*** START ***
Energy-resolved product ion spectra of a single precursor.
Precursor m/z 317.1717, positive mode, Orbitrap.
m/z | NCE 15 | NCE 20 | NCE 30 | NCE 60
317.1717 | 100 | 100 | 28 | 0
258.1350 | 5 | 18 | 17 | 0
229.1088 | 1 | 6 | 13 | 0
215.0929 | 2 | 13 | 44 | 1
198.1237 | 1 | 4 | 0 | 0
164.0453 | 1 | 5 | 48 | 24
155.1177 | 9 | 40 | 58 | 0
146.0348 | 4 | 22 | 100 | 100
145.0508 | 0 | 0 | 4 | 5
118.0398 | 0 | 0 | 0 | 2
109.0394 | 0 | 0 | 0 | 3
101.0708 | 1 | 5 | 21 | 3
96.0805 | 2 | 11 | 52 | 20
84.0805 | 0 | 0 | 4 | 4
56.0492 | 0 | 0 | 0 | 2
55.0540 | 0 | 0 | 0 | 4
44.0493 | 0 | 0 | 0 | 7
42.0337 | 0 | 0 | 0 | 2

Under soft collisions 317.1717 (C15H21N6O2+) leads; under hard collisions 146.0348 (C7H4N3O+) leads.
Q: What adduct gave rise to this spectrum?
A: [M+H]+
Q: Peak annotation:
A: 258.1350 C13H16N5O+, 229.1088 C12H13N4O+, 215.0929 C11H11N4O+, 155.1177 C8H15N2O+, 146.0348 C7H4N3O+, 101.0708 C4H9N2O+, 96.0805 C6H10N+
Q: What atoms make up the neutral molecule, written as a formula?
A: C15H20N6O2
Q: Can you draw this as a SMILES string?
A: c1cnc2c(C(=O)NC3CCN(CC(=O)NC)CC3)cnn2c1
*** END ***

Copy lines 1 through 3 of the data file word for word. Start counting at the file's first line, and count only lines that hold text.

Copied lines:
Energy-resolved product ion spectra of a single precursor.
Precursor m/z 317.1717, positive mode, Orbitrap.
m/z | NCE 15 | NCE 20 | NCE 30 | NCE 60